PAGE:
New Richmond, Ohio
Ohio’s Lazy River Town
In the old days, moms and dads would gather up the kids and things into the station wagon and go on a Sunday drive to get out of the city, into open spaces, and spend a lazy day together to shed the stress of the rat race in the rearview mirror.
Driving, it’s interesting to note where urban architecture ends, streetlights disappear, and a state route winds between barns that look like they should be in a painting. In this trip, that state route is 52, and it hugs the Ohio River heading east of Cincinnati, offering some beautiful views.
Entering New Richmond, Ohio, the state route is traded for Front Street. On one side of the road are the town’s buildings. On the other side is the river. Two-story brick buildings line the north side of the street. Each building was painted a different color: red, yellow, pink, beige, and green. One had a balcony with a wrought iron railing overlooking a fantastic view of the snaking river and road. The wide road allows parking on either side of it. Wide sidewalks are a sign that this is a walking town, and the vintage-style street lamps make it so well into the evening.
Although East Fork State Park is a quick jaunt north, there’s not much more on the map other than open country to further off places named Tranquility and Edge of Appalachia. Across the river is California, as in California, KY. No matter, New Richmond is the destination for this leisure day.
It begins with lunch at the Front Street Café. It’s a cheerful oasis with pink brick, green awning, and purple umbrella sidewalk tables. The colorful and spacious interior of the café brings about smiles between strangers. The open floorplan allows natural light to splash off the island fireplace. History and art adorn the walls inviting eyes to take a closer look. The local landscapes on canvas are captivating. And the stories accompanying the framed, historic, yellowing newspaper articles tell why this sleepy town along the river was where the sun shined brightest for so many, many years ago. Before leaving the café, ask for a map of the freedom trail just outside the door.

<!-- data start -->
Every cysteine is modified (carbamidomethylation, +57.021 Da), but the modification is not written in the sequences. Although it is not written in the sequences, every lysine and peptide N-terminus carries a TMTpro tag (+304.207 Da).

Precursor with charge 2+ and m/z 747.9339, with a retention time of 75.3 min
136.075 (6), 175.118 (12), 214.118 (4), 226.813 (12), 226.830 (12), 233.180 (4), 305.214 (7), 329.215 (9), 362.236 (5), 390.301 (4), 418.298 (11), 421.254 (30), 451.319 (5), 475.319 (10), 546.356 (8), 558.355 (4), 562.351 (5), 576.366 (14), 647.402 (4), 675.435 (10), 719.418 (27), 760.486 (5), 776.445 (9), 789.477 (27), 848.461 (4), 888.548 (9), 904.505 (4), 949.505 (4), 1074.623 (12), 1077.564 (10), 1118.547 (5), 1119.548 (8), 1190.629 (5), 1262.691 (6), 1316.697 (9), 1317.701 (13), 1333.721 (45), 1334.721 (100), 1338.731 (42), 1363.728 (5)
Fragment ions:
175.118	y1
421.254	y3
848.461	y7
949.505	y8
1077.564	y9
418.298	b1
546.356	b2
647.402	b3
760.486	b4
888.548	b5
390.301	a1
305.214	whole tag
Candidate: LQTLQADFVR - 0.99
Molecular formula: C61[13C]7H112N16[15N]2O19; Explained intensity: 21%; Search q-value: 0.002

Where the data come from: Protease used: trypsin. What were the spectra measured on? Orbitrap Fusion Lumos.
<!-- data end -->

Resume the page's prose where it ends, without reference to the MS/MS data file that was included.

Across the street are a stone archway and stairs plunging to the riverbank next to a floodwall and park. When arms tire of skipping stones, head back up and notice the Ohio historical marker. It tells of the birth of The Philanthropist in New Richmond. This famed abolitionist newspaper published by James G. Birney later relocated to Cincinnati. Next door is the aptly named Riverview Park nestled at the top of the floodwall. Another sign declares the New Richmond waterfront an Underground Railroad site and part of the Clermont County Freedom Trail. The story here is that it’s the site where slave catchers were marching their captive, LeRoy Lee, in manacles down Front Street. But they had to let him go when they faced a growing crowd of locals demanding his release.
Inside the park is where the description of “Ohio’s Lazy River Town” comes to mind most. Whoever claims the park benches first might be there for the day. On this day, a couple sat on a bench, reading, talking, and taking in the fresh air and view. Next to them was a painted white gazebo with a green roof amidst lush green landscaping. It’s a place where Sundays are meant to be spent.
Before parting with the town, stop by the Cardboard Boat Museum just down the road. It’s an unusual place along the bank of the Ohio River. It’s not a big place, but it’s interesting. Call ahead to make sure they are open because volunteers run everything, so that the hours may vary.
Housed in an old service garage, it acts the part. Big bay doors are often opened wide to create a breezy feel as air travels through from the door leading to the back deck. From the looks of the bar inside, the bar out on the deck, and the garden around the corner, you get the feeling this is a clubhouse. And in a sense, it is. A lot happens here. After all, this is where some of the best sea-worthy vessels made mostly of cardboard, duct tape, and paint are made for competition racing. Each one doubles as a piece of art. If you ask a question, pull up a stool because the folks running this joint are enthusiastic and pleased to share everything you ever wanted to know about racing these crazy watercraft and more.
By Frank Rocco Satullo, The OhioTraveler, Your Tour Guide to Fun